- Abrus precatorius is a small, perennial, high climbing vine.
- Alternate compound leaves, 2-5 in. (5-13 cm) long, with 5 to 15 pairs of oblong leaflets. A key characteristic in identifying Abrus precatorius is the lack of a terminal leaflet on the compound leaves.
- The flowers are small, pale, and violet to pink, clustered in leaf axils.
- The fruit is characteristic of a legume. The pod is oblong, flat and truncate shaped, roughly 1.5-2 in. (3.8-5 cm) long. This seedpod curls back when it opens, revealing the seeds. The seeds are small, brilliant red with a black spot.
- Ecological Threat
- Abrus precatorius can grow over small trees and shrubs. Roots grow very deeply onto the ground and are very difficult to remove. Fire encourages the growth of Abrus precatorius.
- Identification and Biology of Non-Native Plants in Florida's Natural Areas - University of Florida
- Abrus precatorius - College of Tropical Agriculture and Human Resources, University of Hawai‘i at Mänoa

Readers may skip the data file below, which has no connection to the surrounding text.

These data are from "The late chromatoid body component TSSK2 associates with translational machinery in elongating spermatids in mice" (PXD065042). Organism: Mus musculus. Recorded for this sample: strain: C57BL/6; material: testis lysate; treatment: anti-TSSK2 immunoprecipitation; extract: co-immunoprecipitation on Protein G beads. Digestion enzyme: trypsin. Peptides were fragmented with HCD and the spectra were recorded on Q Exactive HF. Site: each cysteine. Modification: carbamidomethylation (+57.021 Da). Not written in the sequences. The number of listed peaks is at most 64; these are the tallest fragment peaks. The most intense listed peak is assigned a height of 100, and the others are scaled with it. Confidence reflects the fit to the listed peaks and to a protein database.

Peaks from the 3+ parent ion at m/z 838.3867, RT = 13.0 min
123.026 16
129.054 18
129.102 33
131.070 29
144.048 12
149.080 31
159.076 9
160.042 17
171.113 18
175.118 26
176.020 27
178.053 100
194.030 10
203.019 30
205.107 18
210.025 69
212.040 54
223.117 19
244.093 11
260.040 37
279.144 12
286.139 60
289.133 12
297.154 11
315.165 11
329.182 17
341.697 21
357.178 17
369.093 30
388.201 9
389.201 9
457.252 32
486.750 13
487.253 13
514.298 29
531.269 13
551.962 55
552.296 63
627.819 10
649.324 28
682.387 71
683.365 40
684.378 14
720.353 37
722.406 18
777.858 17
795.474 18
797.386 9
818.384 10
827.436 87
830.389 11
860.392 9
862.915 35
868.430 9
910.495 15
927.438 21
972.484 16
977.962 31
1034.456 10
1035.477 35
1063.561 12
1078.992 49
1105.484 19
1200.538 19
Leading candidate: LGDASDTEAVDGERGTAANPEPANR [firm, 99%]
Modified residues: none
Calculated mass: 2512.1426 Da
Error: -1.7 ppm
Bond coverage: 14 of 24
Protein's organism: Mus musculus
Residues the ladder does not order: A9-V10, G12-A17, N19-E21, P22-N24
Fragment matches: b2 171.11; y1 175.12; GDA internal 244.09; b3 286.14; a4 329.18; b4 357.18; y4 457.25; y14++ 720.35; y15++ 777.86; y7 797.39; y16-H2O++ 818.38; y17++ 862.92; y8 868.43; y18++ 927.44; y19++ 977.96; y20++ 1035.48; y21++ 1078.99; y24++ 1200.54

- Invasive Species Management Plans for Florida - University of Florida - Center for Aquatic and Invasive Plants
Forest and Kim Starr
Florida Division of Plant Industry Archive
EDDMapS Distribution - This map is incomplete and is based only on current site and county level reports made by experts, herbaria, and literature. For more information, visit www.eddmaps.org
State Regulated List - This map identifies those states that list this species on their regulated list. For more information, visit Invasive.org
Invasive Listing Sources
- Archbold Biological Station
- Faith Campbell, 1998
- Florida Exotic Pest Plant Council - Category I
- Nonnative Invasive Species in Southern Forest and Grassland Ecosystems
- Treasure Coast Cooperative Invasive Species Mgmt. Area - EARLY DRAFT
- WeedUS - Database of Plants Invading Natural Areas in the United States
Other System LinksPlants: ABPR3
NPDN Pest: PCQABBA
NPDN Host: 36595
|Common Name Reference:|| USDA, NRCS. 2010. The PLANTS Database. National Plant Data Center, Baton Rouge, LA, USA.|
|Scientific Name Reference:||USDA, NRCS. 2010. The PLANTS Database. National Plant Data Center, Baton Rouge, LA, USA.|